Hands up everyone who believed the predictions that the Internet was going
to all but replace television as the entertainment and information medium
of the late 20th and early 21st century.
the contents of Aardvark's "million-dollar ideas" notebook
are revealed for all to see!
Sigh... oh dear, there's always one in every crowd.
Actually, a huge number of people thought this was a reasonable assumption --
after all, it would allow completely personalised content to be delivered
"on demand" using a wide range of mechanisms.
Streaming video was perhaps the most promising of these technologies -- offering
the tantalising potential to deliver near broadcast quality programming to
your computer screen from anywhere in the world in the blink of an eye.
Long-time Aardvark readers will recall that I worked with former TV3
journalist Scott Mathias and his extremely able producer Romi to bring
you a weekly technology program that was delivered via streaming video.
Unfortunately we were about 10 years ahead of the market and although
our audience was modest to good (given the small size of the Net population
and vertical nature of the content), there was no way this was going
to make money.
It's also unfortunate that the cost of creating a video-based product is
enormously greater than that of creating purely web-based content -- so
there was no way we could keep such a venture running for any length of time.
So, delivering regular video programming over the Net is still not really a
viable business yet -- but what about the reverse -- interactive TV?
Will interactive TV really work?
I have my doubts.
As I've said before -- TV is basically a passive medium and many viewers tend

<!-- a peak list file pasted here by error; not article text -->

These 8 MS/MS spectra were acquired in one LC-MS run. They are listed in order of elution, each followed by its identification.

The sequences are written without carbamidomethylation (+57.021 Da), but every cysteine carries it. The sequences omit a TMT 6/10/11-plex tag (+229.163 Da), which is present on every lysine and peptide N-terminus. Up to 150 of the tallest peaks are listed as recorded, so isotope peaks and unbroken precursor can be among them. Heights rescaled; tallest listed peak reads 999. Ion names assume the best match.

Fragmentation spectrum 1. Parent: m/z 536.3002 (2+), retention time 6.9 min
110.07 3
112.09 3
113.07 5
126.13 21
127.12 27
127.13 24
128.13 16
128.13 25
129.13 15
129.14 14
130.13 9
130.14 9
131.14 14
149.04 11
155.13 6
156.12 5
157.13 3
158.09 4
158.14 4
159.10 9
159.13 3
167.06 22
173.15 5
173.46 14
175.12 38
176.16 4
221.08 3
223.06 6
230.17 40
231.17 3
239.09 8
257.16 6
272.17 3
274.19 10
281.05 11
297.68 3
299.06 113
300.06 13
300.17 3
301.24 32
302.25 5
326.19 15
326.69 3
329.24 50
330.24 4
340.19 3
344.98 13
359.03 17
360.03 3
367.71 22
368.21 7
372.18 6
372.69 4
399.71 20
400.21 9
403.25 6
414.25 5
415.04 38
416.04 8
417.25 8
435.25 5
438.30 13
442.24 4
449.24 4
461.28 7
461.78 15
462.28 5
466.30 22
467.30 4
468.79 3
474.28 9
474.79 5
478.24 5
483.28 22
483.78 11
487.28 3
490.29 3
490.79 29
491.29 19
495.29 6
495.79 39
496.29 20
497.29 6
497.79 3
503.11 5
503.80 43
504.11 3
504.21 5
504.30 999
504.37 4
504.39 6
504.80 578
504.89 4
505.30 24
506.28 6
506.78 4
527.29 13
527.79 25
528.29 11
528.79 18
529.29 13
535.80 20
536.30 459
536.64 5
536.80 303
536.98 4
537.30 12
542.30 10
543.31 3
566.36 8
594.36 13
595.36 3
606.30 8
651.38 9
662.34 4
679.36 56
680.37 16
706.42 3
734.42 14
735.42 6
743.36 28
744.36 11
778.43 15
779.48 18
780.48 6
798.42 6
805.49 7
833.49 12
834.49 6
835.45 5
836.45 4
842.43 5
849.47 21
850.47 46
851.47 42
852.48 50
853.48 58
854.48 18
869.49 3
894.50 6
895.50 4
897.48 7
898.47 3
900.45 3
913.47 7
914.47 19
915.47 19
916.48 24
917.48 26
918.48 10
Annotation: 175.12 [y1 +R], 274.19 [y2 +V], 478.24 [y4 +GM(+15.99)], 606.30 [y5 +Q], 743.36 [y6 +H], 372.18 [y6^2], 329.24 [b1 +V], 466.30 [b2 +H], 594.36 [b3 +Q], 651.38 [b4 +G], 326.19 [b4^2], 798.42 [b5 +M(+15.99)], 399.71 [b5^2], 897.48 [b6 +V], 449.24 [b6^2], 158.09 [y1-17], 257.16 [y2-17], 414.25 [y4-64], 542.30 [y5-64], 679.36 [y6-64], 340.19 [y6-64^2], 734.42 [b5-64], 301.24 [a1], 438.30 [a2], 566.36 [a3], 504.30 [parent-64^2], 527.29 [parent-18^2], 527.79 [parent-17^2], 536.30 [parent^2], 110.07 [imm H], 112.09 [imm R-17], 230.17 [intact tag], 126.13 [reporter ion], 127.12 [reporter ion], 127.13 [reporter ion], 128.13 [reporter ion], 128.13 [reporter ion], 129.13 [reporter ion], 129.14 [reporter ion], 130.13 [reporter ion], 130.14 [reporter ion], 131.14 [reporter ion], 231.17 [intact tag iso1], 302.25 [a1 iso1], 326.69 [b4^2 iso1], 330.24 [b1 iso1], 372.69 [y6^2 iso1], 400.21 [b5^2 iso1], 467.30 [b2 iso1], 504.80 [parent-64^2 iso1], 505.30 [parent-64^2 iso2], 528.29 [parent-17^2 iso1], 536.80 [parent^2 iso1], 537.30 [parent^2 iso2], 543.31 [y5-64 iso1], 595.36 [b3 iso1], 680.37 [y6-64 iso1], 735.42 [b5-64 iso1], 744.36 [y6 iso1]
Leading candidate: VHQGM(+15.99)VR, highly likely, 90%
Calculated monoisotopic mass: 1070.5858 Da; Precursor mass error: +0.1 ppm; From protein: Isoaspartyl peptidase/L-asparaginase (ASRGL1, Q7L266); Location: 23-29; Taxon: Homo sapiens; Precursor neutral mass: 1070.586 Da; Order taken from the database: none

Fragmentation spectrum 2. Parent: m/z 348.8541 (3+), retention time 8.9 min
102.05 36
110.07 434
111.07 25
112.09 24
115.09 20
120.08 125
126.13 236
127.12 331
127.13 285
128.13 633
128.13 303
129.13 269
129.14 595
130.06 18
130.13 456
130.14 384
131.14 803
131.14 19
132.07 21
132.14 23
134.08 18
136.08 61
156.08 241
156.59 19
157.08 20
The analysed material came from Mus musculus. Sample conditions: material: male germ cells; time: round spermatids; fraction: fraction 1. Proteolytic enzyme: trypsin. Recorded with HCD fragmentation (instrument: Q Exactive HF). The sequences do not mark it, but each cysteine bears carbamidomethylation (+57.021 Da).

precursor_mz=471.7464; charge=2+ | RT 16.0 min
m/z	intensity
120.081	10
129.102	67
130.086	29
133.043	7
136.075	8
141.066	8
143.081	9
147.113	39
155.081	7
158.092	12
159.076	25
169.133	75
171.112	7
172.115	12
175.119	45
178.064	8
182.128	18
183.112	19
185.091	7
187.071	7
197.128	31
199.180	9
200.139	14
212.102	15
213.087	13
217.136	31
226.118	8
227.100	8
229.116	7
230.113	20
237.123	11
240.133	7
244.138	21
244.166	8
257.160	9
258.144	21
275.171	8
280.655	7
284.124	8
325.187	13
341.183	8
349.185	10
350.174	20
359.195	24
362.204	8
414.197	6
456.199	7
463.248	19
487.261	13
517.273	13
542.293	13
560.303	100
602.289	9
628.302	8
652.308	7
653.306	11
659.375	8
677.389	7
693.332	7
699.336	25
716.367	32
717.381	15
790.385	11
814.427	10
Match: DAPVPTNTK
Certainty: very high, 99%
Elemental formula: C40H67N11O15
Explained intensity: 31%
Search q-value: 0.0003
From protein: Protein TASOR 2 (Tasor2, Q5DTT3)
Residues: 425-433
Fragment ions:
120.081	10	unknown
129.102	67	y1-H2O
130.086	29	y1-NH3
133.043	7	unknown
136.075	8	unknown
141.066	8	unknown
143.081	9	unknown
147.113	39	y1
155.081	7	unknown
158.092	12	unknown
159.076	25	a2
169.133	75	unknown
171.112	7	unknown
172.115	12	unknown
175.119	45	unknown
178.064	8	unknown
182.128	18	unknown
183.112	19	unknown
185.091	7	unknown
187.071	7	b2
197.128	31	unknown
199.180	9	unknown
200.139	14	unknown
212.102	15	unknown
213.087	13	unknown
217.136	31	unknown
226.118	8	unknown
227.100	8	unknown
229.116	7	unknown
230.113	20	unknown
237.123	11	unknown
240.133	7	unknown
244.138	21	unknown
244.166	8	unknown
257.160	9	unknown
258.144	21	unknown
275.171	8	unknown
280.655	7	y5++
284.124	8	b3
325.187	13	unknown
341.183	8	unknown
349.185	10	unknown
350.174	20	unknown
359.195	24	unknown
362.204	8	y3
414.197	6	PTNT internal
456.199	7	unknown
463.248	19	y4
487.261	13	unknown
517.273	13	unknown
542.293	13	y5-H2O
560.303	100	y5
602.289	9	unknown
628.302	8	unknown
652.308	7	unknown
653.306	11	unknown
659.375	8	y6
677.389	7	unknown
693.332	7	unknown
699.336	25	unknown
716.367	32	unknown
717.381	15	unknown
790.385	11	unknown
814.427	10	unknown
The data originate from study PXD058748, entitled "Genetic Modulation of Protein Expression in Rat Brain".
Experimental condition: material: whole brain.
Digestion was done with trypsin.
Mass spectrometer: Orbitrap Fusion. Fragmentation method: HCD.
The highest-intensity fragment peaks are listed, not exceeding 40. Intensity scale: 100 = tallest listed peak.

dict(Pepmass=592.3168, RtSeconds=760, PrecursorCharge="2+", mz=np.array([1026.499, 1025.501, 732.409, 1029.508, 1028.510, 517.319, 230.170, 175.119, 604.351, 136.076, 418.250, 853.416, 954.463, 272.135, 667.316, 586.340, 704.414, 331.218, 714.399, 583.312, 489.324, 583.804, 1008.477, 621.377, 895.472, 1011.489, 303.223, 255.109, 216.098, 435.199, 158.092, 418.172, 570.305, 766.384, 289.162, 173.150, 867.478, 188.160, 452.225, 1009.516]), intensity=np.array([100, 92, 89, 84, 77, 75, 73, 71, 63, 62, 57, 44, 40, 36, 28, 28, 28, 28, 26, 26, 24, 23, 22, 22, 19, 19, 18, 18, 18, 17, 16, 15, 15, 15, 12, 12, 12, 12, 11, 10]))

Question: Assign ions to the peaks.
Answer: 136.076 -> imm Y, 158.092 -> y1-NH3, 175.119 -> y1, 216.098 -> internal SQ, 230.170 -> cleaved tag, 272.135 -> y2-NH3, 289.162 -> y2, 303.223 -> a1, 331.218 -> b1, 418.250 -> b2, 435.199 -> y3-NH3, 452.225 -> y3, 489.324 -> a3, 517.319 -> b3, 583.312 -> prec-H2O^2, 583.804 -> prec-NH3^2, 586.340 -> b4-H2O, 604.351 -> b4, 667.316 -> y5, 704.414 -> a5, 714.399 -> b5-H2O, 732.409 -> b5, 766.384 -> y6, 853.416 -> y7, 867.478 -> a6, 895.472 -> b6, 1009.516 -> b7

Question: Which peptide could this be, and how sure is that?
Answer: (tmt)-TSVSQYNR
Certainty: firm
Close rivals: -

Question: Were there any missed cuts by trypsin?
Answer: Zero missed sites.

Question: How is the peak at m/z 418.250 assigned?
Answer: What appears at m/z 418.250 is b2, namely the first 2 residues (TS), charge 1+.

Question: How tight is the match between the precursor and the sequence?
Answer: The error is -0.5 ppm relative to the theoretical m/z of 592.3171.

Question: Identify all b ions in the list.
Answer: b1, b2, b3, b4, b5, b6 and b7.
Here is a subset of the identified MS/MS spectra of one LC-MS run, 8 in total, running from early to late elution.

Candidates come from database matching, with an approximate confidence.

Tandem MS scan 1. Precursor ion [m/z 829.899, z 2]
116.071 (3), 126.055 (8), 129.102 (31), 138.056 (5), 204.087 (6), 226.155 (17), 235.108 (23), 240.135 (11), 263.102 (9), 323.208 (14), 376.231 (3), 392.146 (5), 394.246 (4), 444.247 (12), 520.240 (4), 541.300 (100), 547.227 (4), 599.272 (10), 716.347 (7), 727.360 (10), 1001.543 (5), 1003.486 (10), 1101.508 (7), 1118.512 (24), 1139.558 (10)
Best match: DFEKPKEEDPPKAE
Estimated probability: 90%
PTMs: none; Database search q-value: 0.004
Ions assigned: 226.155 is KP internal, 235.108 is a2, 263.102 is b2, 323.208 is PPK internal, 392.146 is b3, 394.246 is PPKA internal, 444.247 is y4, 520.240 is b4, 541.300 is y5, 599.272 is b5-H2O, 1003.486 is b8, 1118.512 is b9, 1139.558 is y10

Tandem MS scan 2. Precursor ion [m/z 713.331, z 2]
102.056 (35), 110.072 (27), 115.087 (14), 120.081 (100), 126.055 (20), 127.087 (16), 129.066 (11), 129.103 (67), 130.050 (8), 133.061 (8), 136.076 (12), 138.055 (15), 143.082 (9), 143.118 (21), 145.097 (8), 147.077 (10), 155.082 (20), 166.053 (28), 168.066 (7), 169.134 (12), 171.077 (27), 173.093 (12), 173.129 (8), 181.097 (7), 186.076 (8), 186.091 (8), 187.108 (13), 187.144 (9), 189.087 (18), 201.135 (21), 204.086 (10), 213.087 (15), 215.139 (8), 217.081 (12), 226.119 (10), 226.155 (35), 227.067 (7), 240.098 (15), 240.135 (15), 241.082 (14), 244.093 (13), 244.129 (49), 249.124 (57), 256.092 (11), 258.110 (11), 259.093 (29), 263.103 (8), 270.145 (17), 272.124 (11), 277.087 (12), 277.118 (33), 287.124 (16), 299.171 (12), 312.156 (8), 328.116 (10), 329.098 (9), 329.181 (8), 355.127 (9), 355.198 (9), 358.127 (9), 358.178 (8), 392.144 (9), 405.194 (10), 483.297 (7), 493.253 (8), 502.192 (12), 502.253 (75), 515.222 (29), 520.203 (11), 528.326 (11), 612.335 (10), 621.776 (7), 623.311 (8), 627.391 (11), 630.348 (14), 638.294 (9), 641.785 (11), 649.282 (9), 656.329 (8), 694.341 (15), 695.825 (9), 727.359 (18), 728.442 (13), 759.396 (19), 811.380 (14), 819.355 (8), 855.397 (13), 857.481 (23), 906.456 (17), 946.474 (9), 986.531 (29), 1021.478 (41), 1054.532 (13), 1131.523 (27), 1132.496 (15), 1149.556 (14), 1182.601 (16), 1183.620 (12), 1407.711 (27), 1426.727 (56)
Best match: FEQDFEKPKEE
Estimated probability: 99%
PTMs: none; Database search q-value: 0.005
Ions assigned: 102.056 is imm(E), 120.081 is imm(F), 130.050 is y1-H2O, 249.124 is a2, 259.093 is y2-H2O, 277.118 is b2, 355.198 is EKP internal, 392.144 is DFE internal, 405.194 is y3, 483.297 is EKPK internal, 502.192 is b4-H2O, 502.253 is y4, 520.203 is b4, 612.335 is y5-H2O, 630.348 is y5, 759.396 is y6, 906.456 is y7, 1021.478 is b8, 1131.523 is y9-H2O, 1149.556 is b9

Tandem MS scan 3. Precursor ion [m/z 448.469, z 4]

to enter a vegetative state when positioned in front of the box -- returning
to consciousness only during the regular eight minute advertising segments that
screen every five minutes or so.
Are TV viewers really going to use a cumbersome remote or clunky keyboard to
order Pizza or send email via their interactive TV? Remember -- most people
can't even set the time on their VCR!
But -- all is not lost in the convergence of broadcasting and the Net.
I see that Net-users will be able to listen to a brand new episode of
the immortal Dr Who next month.
So, the Net isn't about to kill TV anytime soon -- but I have a feeling that
sales of short-wave radios have dived in recent years.
When I was a kid, the only way to listen to a foreign radio station was to
erect a huge aerial and tune in on the short-wave bands. Through the hiss,
static and buzzing, you would occasionally hear the Voice of America or
BBC World Service Radio fade in and out.
Today however, I can tune into literally hundreds of commercial radio stations
from all over the planet by simply firing up my web-browser.
Will this ever happen to TV I wonder?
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